Image by Terry Sirrell
Sporting a Donald Trump T-shirt and a “Make America Great Again” baseball cap, he stood up during a session at the Conservative Political Action Conference in March and indignantly exclaimed that “illegals” are voting in the United States. He told of seeing a woman at a bank who was “illegal as can be,” describing how he watched the bank teller return the woman’s driver’s license to her after she completed her transaction.
The session, part of the four-day CPAC held in Oxon Hill, Maryland, was titled, “The Latino Vote: The Beginning or the End of the Conservative Movement.” Its purpose was to promote ways to bring more Latinos into the fold. It was one of two training sessions taught by Mike Madrid, a Latino Republican political consultant from California. The other was called, “Talking to Minority Voters: Making the Case for Conservatives Nationally.” The two talks together filled seventy-five minutes of convention time.
In each of his talks, Madrid presented data to show that the United States is becoming more ethnically diverse. To remain relevant as a party, he argued, Republicans must appeal to a broader American electorate. But Madrid’s message was met with some resistance from the several dozen people who came to hear him speak.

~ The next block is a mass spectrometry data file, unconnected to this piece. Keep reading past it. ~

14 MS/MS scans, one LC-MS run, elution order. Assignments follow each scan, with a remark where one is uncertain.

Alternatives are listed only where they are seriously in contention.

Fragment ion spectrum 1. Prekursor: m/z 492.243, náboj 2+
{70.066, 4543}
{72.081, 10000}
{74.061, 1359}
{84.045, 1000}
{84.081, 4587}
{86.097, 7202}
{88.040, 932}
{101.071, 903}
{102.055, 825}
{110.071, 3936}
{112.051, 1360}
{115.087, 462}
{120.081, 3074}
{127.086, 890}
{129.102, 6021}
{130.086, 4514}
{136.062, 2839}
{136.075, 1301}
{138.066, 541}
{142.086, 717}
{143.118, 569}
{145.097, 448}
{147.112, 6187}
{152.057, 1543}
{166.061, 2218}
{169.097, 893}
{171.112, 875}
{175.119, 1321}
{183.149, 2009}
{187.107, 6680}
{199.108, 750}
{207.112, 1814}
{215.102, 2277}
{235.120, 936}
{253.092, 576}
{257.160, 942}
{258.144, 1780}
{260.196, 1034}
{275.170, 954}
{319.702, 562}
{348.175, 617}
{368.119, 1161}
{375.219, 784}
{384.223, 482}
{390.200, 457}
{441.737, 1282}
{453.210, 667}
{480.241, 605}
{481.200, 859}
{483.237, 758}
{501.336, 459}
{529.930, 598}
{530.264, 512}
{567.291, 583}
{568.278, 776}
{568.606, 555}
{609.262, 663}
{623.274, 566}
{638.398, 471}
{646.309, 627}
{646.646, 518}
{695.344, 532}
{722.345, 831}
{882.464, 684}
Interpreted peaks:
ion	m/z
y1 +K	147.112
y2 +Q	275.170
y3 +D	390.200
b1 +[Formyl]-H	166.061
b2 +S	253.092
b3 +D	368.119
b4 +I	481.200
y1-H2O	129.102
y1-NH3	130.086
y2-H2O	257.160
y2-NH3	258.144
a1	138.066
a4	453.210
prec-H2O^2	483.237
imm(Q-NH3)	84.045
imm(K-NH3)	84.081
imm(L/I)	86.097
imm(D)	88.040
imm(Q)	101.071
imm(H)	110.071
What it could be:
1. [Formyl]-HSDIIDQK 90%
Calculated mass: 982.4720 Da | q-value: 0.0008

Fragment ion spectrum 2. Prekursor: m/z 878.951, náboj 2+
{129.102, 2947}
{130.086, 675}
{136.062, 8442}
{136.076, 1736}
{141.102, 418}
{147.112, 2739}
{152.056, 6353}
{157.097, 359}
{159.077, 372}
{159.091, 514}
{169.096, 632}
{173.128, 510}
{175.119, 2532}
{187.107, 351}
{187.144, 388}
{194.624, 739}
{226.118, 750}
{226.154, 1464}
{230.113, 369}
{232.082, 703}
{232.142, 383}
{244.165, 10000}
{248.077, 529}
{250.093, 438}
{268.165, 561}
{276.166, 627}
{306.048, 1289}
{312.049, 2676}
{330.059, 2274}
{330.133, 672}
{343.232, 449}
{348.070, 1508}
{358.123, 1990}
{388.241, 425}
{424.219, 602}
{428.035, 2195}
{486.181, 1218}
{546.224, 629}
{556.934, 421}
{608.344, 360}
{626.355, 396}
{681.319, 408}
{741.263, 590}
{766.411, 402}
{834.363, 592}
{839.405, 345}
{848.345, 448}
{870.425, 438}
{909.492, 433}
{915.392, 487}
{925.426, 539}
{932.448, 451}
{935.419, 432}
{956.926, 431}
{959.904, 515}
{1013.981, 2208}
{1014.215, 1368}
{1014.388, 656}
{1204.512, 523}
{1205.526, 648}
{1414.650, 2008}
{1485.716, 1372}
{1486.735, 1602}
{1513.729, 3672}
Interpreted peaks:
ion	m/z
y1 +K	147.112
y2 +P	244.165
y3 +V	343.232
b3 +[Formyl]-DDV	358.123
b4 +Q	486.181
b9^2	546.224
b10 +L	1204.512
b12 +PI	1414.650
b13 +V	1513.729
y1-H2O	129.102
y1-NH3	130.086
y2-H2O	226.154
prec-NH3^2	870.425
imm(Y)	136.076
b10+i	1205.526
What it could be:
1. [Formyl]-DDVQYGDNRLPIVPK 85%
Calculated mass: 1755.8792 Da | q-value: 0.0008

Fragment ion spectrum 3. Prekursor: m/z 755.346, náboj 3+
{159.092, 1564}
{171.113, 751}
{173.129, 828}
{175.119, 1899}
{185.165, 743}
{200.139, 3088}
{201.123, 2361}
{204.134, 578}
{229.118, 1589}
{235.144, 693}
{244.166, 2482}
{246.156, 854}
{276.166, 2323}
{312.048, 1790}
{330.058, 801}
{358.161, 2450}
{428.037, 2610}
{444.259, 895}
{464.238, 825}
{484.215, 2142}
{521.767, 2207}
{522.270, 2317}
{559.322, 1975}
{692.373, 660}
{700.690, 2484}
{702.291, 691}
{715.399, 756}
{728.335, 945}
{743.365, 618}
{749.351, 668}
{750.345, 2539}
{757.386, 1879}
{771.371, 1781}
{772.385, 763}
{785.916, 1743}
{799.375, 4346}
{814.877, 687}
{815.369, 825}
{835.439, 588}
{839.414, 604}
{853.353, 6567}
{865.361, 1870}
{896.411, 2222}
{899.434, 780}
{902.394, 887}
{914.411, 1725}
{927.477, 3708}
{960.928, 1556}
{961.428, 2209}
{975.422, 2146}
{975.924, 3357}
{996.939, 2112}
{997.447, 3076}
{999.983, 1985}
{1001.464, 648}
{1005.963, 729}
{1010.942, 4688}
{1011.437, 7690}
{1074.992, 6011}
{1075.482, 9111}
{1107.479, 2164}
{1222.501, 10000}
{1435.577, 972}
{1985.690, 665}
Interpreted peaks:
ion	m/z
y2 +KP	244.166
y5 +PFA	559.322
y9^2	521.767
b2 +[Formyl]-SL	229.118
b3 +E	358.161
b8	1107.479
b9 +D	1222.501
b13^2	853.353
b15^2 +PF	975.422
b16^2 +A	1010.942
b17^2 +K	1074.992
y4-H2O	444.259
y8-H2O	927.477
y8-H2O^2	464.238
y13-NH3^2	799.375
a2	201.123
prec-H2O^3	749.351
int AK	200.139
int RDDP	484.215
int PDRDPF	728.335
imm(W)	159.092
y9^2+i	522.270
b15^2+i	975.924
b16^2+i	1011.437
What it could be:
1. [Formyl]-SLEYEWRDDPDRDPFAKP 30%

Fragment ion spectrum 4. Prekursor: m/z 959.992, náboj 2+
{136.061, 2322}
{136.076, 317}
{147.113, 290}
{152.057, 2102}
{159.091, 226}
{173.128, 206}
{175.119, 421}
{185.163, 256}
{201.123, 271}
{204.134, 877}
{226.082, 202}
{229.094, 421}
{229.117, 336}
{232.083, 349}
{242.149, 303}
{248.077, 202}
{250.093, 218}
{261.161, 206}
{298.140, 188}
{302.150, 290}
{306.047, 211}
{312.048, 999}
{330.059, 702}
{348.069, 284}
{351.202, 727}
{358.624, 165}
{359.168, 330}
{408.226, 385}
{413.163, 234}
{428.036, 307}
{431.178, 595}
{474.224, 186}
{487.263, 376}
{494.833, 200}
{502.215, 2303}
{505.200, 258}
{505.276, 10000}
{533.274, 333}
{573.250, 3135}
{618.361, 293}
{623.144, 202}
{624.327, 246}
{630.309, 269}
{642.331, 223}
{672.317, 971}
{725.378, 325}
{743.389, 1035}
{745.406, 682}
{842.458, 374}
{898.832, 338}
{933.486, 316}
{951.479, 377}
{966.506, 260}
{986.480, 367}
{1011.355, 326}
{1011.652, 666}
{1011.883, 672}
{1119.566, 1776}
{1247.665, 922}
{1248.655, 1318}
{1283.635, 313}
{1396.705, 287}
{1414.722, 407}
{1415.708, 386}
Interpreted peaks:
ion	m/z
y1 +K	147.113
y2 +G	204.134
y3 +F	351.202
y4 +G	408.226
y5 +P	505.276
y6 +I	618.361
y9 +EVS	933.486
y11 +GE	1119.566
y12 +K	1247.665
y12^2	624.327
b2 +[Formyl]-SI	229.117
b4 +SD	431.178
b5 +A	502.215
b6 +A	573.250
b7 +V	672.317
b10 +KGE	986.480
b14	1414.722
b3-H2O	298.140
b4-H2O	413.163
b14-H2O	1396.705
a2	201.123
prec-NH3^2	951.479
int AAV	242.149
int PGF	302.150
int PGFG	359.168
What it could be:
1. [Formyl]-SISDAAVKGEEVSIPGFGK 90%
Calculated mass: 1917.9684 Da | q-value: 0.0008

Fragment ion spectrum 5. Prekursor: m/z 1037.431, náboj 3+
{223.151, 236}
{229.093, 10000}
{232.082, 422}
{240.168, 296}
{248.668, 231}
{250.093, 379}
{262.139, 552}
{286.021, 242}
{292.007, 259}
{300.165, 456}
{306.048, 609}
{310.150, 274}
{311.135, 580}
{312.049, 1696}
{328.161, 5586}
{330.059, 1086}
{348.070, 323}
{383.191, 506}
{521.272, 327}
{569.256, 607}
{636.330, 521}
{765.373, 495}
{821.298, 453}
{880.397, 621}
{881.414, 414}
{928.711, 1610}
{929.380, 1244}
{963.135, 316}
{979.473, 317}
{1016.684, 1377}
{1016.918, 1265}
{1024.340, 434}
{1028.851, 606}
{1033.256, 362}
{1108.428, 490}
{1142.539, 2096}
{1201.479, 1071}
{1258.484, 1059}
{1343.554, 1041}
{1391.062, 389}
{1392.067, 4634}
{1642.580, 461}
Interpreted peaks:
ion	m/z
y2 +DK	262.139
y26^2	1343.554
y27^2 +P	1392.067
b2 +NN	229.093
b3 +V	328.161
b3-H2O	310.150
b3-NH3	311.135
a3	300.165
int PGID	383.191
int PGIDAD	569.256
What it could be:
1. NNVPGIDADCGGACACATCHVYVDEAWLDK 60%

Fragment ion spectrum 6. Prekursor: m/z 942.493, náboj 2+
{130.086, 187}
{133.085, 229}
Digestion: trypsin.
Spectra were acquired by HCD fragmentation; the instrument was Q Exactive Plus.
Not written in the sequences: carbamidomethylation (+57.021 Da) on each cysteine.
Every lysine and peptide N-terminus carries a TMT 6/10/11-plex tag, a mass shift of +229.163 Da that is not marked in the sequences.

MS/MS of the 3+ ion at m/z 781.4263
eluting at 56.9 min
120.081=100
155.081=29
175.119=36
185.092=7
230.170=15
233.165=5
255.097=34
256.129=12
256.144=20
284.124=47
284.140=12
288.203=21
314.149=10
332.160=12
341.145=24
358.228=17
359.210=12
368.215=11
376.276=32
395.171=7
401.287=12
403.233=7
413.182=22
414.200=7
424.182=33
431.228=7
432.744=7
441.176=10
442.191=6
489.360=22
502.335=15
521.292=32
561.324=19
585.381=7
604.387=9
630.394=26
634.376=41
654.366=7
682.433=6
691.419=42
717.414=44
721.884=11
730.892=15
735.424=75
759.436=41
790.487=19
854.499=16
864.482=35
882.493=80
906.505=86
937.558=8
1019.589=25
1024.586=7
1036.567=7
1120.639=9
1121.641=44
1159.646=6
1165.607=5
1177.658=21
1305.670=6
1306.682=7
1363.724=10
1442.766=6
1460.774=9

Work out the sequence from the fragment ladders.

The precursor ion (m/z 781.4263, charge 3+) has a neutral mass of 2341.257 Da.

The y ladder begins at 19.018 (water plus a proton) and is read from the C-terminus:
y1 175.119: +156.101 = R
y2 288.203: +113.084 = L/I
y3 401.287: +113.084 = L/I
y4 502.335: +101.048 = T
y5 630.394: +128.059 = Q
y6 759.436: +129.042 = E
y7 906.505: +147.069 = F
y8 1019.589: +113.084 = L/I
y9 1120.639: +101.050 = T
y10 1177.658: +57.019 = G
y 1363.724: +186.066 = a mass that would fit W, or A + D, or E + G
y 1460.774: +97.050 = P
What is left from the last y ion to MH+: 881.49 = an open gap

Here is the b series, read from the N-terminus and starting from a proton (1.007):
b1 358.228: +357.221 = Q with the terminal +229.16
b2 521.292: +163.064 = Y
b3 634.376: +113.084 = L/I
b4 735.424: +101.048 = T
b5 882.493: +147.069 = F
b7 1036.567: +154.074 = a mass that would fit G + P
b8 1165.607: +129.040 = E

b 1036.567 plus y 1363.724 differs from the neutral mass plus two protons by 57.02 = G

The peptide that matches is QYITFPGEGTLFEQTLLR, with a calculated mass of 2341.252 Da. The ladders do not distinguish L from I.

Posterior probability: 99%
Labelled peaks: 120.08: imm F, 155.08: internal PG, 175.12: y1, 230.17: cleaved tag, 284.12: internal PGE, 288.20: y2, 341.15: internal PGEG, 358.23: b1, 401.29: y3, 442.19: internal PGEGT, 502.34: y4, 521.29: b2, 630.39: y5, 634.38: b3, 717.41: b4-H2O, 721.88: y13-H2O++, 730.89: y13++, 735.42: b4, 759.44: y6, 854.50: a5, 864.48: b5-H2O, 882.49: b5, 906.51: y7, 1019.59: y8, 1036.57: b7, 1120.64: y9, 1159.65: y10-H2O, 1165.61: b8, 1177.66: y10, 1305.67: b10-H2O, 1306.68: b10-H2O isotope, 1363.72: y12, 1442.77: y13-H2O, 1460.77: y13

One audience member proposed restricting immigration as an alternative to appealing to Latino voters, arguing that if states had fewer Latinos in them overall, there would be fewer people disproportionately predisposed to vote for Democrats. And then there was the man with the Trump wear fulminating about illegals.
Madrid cut off another audience member, a woman from Arizona, who had begun a rant about how she’d “seen the problems of illegal immigration firsthand,” and how the immigrants she’s observed espouse values that are contrary to America, family, and capitalism.
The Center for Immigration Studies, a purportedly nonpartisan think tank that the Southern Poverty Law Center has flagged as blatantly anti-immigrant, pushed back against Madrid’s message.
“If the GOP continues to be the pro-amnesty, high-immigration party,” the group proclaimed on its website, in specific response to Madrid’s presentation, “conservatism’s days are numbered.” The post agreed that it would be better to reduce the number of Latinos than to try appealing to them: “If four out of five Latinos are registering with the Democrats, perhaps less immigration would be in the interest of the Republican Party, no?”